Literacy by definition is simply the ability to read and write, though when put under analysis it can seem much more complex. If literacy truly was just the ability to read and write then where does comprehension come into play, also why do we seek to learn it, and not only that but where is the application of literacy as well? Literacy has an array of uses affected by many circumstances, and cannot be defined so simply. .
A literate person can read and write which is great for them, but what do they do with it from there? According to the authors of "Literacy Practices", David Barton and Mary Hamilton, literacy is used as a set social practices. These social practices of literacy are simply called literacy practices (Barton and Hamilton 22). With literacy being a social practice, it will be affected by social status, and the world around you. For example someone very wealthy that has had a top notch education may have a hard time having a conversation with an impoverished man from a third world country that has a very minimal literacy. Literacy is seen on different levels because of the availability to learn, and how strong the actual relationship with education is. Literacy practices will be "patterned by social institutions and power relationships and some literacies are more dominant, visible and influential than others."(Barton and Hamilton 27) Literacy practices vary in both strength and occurrence depending on the place in which they happen. Literacy practices involve values, attitudes, feelings, and social relationships. .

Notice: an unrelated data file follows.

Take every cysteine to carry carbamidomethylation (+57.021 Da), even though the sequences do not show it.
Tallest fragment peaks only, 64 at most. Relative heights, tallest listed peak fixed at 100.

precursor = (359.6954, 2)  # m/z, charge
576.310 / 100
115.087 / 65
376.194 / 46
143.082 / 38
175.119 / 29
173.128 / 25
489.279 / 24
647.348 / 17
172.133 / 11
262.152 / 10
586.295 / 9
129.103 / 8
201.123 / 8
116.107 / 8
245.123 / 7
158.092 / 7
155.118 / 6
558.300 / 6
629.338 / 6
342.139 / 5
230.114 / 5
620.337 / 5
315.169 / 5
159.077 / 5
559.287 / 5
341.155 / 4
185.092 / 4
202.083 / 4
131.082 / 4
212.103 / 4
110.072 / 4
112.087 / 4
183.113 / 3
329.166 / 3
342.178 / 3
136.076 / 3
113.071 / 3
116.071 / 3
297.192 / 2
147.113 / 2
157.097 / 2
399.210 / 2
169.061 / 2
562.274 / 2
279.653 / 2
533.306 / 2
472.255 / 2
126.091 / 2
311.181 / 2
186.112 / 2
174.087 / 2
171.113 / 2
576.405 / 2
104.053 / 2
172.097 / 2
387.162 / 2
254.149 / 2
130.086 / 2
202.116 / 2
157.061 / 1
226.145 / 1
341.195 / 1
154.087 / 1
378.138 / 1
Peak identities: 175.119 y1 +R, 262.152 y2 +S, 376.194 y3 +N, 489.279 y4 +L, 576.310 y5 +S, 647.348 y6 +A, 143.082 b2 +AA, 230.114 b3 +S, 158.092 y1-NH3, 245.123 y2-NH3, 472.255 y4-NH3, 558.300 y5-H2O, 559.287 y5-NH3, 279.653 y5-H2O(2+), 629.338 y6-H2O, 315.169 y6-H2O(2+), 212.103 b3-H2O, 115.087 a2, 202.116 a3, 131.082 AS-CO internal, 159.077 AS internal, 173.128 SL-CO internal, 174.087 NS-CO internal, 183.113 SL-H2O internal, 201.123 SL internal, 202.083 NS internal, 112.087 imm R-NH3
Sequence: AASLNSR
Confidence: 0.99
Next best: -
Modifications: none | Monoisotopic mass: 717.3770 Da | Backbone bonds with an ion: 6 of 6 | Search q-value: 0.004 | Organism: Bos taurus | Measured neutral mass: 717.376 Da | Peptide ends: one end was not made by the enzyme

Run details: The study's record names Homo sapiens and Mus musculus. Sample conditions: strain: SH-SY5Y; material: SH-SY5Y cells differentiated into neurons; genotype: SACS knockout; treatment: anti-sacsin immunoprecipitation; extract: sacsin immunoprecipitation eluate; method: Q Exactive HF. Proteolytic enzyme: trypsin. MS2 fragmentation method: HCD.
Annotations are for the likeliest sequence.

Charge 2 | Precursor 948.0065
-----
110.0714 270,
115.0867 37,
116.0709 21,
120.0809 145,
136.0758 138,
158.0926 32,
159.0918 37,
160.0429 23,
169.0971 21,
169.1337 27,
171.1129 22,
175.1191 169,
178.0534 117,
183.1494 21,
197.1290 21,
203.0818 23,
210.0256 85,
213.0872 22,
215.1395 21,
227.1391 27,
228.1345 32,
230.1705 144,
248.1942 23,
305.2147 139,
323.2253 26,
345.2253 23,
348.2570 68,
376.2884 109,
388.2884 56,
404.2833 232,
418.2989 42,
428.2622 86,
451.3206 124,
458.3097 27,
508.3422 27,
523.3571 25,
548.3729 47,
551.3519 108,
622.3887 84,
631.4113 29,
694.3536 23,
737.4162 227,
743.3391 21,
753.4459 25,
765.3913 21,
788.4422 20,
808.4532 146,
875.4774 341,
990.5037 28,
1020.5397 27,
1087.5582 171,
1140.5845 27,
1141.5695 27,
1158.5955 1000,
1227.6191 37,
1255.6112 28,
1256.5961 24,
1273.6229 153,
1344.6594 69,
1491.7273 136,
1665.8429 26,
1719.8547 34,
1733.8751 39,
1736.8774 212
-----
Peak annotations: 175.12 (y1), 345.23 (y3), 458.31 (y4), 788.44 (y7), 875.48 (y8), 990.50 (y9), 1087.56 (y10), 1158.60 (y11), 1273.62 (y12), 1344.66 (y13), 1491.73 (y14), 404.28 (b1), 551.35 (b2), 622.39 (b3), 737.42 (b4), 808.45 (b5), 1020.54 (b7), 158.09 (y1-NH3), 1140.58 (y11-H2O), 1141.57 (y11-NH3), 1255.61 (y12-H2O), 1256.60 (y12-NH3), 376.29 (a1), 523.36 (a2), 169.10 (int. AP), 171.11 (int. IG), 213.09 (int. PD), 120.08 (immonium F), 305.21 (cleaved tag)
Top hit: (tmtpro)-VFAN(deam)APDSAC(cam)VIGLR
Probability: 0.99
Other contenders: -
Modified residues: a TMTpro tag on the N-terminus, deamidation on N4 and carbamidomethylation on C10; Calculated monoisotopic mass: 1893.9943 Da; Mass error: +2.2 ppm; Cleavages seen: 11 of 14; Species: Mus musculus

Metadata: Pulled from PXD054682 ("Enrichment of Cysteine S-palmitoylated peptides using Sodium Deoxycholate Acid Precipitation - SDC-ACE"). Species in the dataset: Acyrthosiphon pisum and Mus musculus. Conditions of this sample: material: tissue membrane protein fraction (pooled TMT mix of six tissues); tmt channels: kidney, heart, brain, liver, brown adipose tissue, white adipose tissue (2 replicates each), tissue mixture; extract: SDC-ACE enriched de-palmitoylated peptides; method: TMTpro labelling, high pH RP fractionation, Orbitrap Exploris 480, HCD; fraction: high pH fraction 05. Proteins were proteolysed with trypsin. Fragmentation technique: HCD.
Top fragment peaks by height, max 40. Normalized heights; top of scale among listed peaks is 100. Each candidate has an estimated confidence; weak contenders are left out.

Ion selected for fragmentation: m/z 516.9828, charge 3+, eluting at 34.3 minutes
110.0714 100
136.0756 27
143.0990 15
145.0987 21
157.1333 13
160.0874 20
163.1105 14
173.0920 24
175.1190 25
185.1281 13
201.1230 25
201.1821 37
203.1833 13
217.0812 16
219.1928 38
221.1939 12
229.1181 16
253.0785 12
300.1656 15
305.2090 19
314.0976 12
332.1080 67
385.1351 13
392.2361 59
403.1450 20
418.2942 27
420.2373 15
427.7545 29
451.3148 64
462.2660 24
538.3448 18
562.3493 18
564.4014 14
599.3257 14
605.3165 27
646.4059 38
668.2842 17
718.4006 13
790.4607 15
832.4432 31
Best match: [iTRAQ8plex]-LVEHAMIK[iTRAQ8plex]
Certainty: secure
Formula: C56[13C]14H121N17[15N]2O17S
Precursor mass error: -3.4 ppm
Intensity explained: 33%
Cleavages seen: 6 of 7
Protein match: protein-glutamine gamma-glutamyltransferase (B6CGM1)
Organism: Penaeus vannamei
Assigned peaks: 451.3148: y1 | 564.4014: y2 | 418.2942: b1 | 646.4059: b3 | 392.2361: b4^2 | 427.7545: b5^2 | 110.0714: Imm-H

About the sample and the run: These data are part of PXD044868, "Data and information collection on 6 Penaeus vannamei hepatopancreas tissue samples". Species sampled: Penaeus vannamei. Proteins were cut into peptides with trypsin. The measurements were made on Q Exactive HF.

With literacy practices also come literacy events. Literacy events serve as concrete evidence of literacy practices. They are used as a tool for examining the functions and forms of oral and written language in action. To put it simply literacy events are any activity in which literacy has a role. As Barton and Hamilton describe, "Events are observable episodes which arise from practices and are shaped by them.